MILTON KEYNES: Audi has launched an image-recognition app that marks its first step towards creating a full-blown augmented reality platform, the automaker's UK digital manager has explained.
Initially, the Audi Vision iOS app will be triggered by images in the vehicle manufacturer's brochure and play video content on a mobile device. This feature will also extend to print and outdoor ads, and point-of-sale material.
Audi has greater ambitions, however, which will ultimately see its cars become augmented reality triggers that can deliver video content and product information.
"The interesting thing about the automotive marketing world is that we market a dynamic product but it's often presented in a stationary, formulaic format," observed Hugh Fletcher, Audi's national digital manager.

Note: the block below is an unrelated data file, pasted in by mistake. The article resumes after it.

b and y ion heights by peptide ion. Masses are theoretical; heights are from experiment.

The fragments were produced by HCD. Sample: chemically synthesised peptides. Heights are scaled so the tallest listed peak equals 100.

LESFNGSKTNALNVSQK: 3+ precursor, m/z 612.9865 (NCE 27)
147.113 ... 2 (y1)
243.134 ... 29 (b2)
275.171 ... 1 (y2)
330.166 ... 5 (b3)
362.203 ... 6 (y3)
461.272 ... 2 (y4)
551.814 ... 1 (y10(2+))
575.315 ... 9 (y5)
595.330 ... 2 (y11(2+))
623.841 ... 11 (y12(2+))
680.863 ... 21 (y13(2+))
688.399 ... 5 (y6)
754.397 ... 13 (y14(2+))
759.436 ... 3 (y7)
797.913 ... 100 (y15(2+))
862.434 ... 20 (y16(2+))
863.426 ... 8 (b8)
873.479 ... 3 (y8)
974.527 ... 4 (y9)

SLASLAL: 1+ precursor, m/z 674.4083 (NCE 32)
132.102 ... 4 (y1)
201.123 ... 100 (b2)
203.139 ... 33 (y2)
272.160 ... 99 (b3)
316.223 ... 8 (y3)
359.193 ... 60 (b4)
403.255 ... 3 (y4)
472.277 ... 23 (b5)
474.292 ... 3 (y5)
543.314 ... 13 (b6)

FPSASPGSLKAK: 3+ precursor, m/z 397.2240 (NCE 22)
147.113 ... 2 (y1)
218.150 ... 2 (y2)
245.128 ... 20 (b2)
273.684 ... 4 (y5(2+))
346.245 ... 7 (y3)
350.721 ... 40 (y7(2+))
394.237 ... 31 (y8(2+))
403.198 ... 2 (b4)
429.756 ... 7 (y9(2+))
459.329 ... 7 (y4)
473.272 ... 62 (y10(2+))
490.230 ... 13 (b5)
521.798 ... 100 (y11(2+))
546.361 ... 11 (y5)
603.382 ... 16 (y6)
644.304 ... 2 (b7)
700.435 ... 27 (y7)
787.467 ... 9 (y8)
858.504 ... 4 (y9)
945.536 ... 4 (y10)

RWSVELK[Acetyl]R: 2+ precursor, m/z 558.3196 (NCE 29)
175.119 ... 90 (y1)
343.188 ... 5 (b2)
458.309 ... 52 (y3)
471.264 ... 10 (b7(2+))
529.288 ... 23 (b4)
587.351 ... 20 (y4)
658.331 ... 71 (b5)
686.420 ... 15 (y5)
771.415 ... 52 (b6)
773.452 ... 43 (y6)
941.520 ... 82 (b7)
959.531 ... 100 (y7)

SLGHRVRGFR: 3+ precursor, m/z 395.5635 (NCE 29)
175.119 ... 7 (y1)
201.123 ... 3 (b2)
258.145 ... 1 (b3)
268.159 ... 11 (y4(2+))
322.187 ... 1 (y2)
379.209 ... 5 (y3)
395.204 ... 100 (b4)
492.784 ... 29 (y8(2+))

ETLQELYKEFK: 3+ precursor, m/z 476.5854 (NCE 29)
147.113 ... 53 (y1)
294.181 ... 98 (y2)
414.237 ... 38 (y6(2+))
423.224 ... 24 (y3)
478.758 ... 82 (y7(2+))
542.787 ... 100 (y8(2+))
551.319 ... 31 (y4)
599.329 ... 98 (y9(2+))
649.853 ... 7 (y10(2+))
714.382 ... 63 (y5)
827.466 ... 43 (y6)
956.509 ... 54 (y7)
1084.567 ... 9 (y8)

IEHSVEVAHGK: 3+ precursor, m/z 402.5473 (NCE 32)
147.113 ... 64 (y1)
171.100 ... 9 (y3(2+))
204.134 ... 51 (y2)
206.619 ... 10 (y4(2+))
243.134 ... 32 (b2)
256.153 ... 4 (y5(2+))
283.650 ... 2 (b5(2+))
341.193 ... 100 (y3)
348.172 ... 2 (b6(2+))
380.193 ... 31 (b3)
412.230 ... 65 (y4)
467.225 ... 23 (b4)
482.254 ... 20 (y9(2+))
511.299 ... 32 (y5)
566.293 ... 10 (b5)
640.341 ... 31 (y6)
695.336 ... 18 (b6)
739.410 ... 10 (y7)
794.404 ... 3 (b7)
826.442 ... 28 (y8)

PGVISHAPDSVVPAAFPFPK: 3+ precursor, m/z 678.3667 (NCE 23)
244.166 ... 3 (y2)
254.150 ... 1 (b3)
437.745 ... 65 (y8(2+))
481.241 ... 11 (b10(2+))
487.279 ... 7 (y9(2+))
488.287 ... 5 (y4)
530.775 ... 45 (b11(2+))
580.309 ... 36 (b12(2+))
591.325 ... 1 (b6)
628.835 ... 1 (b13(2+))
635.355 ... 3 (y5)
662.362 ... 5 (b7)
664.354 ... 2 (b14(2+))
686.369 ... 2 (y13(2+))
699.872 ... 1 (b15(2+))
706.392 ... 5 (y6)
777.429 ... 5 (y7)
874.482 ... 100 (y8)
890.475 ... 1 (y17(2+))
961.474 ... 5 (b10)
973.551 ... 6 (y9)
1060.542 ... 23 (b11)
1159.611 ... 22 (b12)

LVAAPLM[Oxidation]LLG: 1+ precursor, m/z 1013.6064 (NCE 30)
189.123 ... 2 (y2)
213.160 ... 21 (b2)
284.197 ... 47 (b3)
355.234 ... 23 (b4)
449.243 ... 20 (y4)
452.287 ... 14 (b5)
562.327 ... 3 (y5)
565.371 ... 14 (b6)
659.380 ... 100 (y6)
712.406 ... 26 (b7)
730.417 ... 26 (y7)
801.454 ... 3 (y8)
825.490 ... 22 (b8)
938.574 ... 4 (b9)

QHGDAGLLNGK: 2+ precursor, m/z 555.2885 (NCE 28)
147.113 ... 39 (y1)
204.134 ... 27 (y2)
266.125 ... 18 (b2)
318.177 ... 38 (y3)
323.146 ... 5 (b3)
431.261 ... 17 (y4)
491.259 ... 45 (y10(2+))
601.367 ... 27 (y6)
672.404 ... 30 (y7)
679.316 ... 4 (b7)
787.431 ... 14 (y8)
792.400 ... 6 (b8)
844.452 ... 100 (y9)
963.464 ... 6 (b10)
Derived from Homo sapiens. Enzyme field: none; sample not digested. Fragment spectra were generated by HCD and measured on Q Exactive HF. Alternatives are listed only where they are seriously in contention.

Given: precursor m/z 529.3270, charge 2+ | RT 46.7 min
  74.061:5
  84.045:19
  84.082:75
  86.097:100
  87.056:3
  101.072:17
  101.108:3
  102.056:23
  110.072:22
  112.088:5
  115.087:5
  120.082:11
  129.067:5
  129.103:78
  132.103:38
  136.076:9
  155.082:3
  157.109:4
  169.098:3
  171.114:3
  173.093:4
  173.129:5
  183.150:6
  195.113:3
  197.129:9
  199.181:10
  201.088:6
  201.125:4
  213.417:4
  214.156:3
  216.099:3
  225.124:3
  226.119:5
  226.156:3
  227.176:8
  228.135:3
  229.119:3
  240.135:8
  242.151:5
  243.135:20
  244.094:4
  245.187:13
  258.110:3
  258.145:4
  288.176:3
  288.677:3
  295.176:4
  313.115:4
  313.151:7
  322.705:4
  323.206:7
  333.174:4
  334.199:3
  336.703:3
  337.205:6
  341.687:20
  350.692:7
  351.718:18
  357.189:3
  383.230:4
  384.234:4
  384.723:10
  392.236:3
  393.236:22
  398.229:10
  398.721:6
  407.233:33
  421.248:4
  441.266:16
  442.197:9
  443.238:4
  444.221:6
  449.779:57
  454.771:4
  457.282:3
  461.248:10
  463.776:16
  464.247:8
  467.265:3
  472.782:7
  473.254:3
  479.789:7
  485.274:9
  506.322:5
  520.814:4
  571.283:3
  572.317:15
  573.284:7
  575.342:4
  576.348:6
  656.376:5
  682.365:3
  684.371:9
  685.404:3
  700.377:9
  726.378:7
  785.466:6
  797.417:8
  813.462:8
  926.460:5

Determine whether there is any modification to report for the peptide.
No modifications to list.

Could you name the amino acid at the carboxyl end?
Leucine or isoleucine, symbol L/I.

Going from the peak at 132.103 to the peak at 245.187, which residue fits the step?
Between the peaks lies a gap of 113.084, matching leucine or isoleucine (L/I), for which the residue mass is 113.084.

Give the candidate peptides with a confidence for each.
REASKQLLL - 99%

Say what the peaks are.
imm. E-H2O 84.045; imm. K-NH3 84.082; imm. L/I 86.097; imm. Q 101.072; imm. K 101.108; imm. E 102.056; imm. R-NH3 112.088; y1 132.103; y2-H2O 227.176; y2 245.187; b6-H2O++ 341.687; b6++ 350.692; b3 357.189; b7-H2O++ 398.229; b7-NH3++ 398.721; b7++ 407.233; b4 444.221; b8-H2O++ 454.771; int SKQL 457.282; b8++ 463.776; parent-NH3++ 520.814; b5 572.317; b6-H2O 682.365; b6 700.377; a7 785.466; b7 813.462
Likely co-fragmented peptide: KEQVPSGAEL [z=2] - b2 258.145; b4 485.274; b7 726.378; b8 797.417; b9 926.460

"If you think about brochures, we're showing really exciting cars in quite a non-dynamic format and some really fantastic technology but we're explaining it in static copy," he told Marketing Week. "There's a lot that can be done to bring our cars and technology to life through content."
Fletcher was also enthusiastic about the development of a bespoke augmented reality platform for aesthetic reasons.
"As a premium brand we're looking at really top end marketing," he said. "When you use a QR code or something they take away from the overall look and feel of the marketing. We don't want to have to change our imagery to use the AR technology."
He also explained that the app was not going to be a "use once and chuck it out" tool, but would be integrated into Audi's long-term marketing strategy.
Other auto brands have also used AR in campaigns, but this has been on a more limited basis than that planned by Audi.
Volkswagen, for example, produced an AR app for the launch of its new Golf Cabriolet, creating an AR showroom app for the iPad, iPhone and Android, allowing users to explore the vehicle its features.
And Honda developed an app triggered by sound cues which rewarded players who successfully interacted with a television ad for its Jazz model. This attracted a younger audience and kept them engaged beyond the ad's initial TV campaign.
Data sourced from Marketing Week; additional content by Warc staff